The Nieuport, Sopwith, Albatross and Fokker firms experimented with the triplane idea. Fokker undoubtedly was influenced by the Sopwith “tripe.” Some other manufacturers even went in for quadraplanes, and not to be outdone, one stuck on five planes which made the crate look like a flying stepladder.

On the cover the Pfalz tripe in the foreground with the red belly has been tearing in and out of the ring-sights of the S.E.5. That fight started down low and gained altitude as the two ships circled and sparred with left and right guns.

Even Steven

The famous S.E.5 of British origin, one of their outstanding successes, has the edge on the tripe in many of their in and out maneuvers, but a triplane has a much reduced period of inertia in the horizontal plane; so therefore is able to slip from one dodging tactic to another quicker than the S.E.5. So it was about “even Steven” in this climbing fight.

Suddenly another Pfalz tripe hove into the scrap with spitting Spandaus. Just about the time it looked like curtains for the S.E.5 her pilot flopped his ship into a trick skidding turn and sprayed a drizzle of slugs into the second ship. Down it went smoking, out of control. Not contented with his one victory he repeated his maneuver on the surprised Boche in the foreground Pfalz. One quick burst from the Vickers sent bullets thudding into the German pilot. He died instantly with his nerveless hands and feet still holding his plane in a climbing circle.

The S.E.5 pilot followed for a moment then eased his plane aside and headed for home. Once he turned, raised his right hand in salute as he watched the triplane, now a tiny speck far above, still gracefully climbing into the blue dome of heaven.

The Ships on The Cover
Sky Fighters, September 1934 by Eugene M. Frandzen
(The Ships on The Cover Page)

Next time, Mr. Frandzen features the Halberstadt C.L.2 and the Avro Spider!

“Hell On Wings” by Frederick Blakeslee

Link - Posted by David on June 1, 2015 @ 6:00 am in

Frederick Blakeslee painted all the covers for the entire run of Dare-Devil Aces. And each of those covers had a story behind it. . . .

th_DDA_3403THE cover this month shows an S.E.5 diving on the tail of a Fokker which is on the tail of another S.E. A split second later—

Early in 1918 there appeared at a British squadron a group of replacements, among them a youngster whom we shall call Jones. After several practice flights near the lines, Jones eventually took his place in a formation that was out for real trouble. As they crossed the Front, archie was particularly active and very accurate. Shells burst close to the formation, too close for comfort, and Jones proceeded to zigzag madly. The patrol leader turned about to pick him up, but Jones was headed for home at full speed.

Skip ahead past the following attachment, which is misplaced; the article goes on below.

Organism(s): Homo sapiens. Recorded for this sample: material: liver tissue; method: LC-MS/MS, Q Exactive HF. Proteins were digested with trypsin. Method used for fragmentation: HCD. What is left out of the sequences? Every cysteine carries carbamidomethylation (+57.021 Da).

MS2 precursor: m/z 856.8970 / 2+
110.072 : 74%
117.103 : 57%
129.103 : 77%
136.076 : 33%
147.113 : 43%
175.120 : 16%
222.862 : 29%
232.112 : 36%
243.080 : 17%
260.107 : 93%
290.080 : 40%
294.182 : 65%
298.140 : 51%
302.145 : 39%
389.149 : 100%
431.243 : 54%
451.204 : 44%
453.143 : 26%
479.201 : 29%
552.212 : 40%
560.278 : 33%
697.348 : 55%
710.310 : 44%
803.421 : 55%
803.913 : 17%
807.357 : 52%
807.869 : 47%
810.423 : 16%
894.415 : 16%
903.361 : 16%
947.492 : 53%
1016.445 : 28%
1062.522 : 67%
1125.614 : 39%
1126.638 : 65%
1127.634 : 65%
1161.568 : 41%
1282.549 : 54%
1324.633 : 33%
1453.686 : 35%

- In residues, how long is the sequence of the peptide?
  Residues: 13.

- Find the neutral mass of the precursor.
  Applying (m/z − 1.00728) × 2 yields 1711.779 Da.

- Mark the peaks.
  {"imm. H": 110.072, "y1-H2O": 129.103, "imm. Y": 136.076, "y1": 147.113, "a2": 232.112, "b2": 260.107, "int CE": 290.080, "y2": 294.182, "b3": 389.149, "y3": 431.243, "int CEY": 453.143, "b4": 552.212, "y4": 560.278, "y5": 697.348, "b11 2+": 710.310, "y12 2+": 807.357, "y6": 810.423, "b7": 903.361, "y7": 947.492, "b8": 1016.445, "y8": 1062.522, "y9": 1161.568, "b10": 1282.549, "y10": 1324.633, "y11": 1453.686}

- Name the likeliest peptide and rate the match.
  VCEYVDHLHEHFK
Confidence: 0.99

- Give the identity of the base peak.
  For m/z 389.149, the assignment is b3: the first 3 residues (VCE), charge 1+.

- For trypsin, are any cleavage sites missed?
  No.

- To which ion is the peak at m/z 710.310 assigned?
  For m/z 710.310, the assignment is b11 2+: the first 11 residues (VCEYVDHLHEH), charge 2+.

When the patrol returned an hour later, the leader proceeded to read the riot act to Jones. He was told that it was a pilot’s duty to keep formation, not only for his own sake, but for the sake of the rest of the flight. If the patrol got into a scrap, one machine missing would be serious— perhaps fatal. He was also told what became of stragglers, who were the Boche’s favorite dish. He was threatened with all manner of unpleasant things if he broke formation again. The lad promised to do his best.

That same day he was again a member of the flight. He kept formation despite archie—which was not as severe as earlier—and completed the patrol.

The next day, however, when archie plastered the sky a little more vigorously, Jones again broke formation and sped for home. This time the lack of one ship missing had serious consequences for the flight. They ran into seven Boches and the battle raged for half an hour. When the flight drew off for home, one of their number had gone to the happy hunting ground.

The straffing Jones received from the entire squadron is history. After long deliberation, the youngster was given one last chance to save himself from disgrace.

The flight left the field with Jones the next day. He had been moved in position to give him confidence and he stayed in place during the usual archie. Some half hour later the flight leader saw several Pfalz scouts 8,000 feet below. After a look around he gave the signal and down they went, Jones with them. During the fight two of the Germans were shot down, one in flames.

Them from above dove three Fokkers. One of these got on the tail of the flight leader, and before he realized what had happened he received a burst of Boche lead that put his Vickers out of action. He put his plane through every maneuver he could think of—and some he didn’t think of—but one of the Fokkers always clung to his tail.

There was nothing he could do but spin down and try to hedge hop home.

Down he went in a spin. At fifty feet he flattened out and with throttle wide open, streaked for home. But he was not alone. The Fokker still rode his tail, pumping steel into his S.E.

Nothing, apparently, could save the Yank. His Vickers were out of action and his Lewis drum was empty. Gas was getting low, also. As he turned, a burst went through the fairing back of his head just missing his shoulder. In desperation he swung in a steep right turn. Just as the Fokker turned to follow, out of the sky hurtled an S.E. The flight leader recognized the number—Jones . . . .

—the S.E. crashed into the Fokker; the wreckage dove deep into the ground. And so Jones died, that a comrade might live.

The Story Behind The Cover
“Hell On Wings: The Story Behind The Cover” by Frederick M. Blakeslee (March 1934)

Check back again. We will be presenting more of Blakeslee’s Stories behind his cover illustrations.